Meta’s decision has now been challenged by the Oversight Board, a quasi-independent adjudicator conceived to police the online giant’s application of its own policies but funded by the company.
The Board recently condemned the company’s decision to remove Chinx’s post and delete his account as not complying with Meta’s own stated values and with wider human rights considerations.
As part of its review of Meta’s decision, the Board made a Freedom of Information Act request to the Met over its requests to remove content from various online platforms. Whilst a good proportion of their responses to the request were unhelpful bordering on obstructive, what it did disclose was troubling.
In the year to the end of May 2022, the Met asked online platforms, including Meta, to remove 286 pieces of content. Every single one of those requests related to drill music. No other music genre was represented. Some 255 of the Met’s requests resulted in the removal of content, a success rate of over 90%.
The decision makes for illuminating, if worrying, reading when one considers the potential chilling impact Meta’s actions may have on the freedom of expression of an already suppressed, marginalised and some would argue, over-policed section of our community. Four areas of concern emerge.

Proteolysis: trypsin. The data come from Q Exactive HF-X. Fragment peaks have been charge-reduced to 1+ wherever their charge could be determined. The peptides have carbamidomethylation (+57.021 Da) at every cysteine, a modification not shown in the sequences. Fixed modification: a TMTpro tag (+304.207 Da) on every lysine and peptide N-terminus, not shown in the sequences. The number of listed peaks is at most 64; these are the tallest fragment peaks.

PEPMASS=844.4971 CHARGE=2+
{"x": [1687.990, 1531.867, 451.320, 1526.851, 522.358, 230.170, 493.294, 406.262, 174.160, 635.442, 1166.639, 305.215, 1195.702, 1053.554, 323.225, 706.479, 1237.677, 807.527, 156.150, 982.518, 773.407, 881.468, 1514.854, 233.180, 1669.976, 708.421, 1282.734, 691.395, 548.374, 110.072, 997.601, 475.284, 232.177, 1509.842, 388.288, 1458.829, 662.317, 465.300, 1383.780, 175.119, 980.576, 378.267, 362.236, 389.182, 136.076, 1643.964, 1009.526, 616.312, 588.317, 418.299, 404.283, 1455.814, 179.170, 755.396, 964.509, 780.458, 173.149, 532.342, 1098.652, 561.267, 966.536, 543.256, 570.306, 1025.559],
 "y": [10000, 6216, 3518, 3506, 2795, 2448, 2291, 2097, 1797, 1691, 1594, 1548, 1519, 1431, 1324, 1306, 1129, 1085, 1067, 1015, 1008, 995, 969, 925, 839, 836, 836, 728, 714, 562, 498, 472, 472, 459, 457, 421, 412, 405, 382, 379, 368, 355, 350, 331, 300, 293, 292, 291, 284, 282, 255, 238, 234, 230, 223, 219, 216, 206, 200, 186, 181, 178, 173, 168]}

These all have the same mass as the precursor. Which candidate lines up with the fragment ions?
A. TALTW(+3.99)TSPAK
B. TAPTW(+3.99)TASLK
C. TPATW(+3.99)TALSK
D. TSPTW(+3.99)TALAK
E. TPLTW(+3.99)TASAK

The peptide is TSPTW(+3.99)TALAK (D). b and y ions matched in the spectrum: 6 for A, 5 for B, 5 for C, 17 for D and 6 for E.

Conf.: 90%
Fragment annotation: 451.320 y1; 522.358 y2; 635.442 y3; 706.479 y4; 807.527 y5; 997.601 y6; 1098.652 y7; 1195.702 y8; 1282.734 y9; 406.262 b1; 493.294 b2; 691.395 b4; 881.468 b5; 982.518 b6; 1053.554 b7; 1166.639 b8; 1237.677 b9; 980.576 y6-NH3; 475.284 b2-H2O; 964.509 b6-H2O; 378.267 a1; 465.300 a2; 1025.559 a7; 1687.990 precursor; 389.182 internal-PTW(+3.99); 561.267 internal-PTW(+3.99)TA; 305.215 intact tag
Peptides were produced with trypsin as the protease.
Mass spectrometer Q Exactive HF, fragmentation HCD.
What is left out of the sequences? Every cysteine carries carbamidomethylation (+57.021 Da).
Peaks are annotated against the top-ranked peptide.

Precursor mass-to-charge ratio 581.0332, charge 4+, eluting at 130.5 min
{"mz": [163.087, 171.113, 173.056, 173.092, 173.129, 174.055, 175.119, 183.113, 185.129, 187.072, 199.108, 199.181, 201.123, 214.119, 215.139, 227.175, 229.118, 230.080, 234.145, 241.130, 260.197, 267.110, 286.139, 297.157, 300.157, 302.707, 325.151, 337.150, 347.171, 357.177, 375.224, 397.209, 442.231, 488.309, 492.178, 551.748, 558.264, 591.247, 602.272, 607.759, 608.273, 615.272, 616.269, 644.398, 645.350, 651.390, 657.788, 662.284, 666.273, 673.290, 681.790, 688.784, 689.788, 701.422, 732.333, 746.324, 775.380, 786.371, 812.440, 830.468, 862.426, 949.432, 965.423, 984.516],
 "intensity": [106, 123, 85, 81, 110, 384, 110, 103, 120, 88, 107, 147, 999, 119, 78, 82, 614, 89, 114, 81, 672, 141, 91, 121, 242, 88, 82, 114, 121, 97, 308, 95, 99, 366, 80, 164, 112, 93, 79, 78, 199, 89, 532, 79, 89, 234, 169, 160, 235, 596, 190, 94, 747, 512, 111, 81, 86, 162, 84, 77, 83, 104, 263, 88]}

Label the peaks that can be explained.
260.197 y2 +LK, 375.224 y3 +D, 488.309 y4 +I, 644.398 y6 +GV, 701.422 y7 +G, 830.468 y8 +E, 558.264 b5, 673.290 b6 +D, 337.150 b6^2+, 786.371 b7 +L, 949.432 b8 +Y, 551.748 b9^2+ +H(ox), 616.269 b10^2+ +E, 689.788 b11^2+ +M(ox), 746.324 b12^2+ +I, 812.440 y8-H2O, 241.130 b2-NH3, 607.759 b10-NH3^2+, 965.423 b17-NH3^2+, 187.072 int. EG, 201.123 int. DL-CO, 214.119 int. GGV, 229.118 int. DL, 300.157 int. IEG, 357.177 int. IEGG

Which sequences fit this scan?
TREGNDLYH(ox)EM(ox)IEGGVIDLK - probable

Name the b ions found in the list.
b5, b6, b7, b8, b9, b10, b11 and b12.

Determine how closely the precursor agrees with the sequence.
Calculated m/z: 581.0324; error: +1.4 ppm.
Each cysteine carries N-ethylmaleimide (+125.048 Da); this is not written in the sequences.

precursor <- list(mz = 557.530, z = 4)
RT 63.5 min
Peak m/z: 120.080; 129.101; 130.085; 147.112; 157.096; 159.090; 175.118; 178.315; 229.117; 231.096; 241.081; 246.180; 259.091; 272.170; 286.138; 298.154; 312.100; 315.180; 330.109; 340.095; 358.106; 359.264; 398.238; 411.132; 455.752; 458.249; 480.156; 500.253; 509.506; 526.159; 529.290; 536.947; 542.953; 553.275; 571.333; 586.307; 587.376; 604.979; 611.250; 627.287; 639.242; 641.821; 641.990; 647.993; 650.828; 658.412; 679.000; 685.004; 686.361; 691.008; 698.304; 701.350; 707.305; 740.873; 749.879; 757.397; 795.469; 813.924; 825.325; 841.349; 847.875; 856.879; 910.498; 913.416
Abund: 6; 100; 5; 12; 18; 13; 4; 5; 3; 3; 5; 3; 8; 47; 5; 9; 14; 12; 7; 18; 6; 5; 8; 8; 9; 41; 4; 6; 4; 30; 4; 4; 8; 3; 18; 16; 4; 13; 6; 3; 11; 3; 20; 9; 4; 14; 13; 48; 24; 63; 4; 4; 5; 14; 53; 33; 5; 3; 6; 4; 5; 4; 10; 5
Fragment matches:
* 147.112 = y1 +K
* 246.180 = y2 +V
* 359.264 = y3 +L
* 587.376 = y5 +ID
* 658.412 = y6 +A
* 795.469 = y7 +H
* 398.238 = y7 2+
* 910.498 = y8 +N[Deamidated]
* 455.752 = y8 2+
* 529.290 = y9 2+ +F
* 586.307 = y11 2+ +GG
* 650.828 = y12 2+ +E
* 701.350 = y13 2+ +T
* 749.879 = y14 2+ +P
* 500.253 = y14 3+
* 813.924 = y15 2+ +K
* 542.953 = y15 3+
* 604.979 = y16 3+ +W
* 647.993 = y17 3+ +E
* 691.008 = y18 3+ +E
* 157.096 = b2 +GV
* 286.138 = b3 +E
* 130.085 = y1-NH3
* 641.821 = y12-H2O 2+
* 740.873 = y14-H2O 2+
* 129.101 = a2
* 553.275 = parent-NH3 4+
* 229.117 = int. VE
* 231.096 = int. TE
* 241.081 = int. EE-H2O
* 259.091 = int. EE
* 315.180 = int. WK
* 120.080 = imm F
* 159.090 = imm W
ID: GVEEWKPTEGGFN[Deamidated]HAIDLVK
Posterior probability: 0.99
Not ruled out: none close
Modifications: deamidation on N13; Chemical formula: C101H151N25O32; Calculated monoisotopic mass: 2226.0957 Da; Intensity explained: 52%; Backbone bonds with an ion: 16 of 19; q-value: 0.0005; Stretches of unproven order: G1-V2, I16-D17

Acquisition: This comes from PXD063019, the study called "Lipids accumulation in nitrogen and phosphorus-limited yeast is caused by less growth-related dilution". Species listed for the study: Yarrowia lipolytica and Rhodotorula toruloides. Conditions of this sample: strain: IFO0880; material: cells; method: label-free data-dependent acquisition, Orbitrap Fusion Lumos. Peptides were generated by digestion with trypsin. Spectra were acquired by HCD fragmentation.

Law enforcement access to online platforms
Instagram, in common with other applications, has reporting tools available to all users to make complaints. Whilst it may be that law enforcement organisations use such tools, these organisations also have at their disposal what amounts to direct access to these online platform’s internal complaints procedures. When law enforcement makes a request to take content down, Meta deals with such a request “at escalation”. This triggers a process of investigation by Meta’s internal specialist teams who investigate the complaint. Investigation includes analysis of the content by Meta to decipher whether there is a “veiled threat”.
This case demonstrates a worrying pattern in my view; namely the level of privileged access that law enforcement has to Meta’s internal enforcement teams, as evidenced by correspondence the Board saw in this case.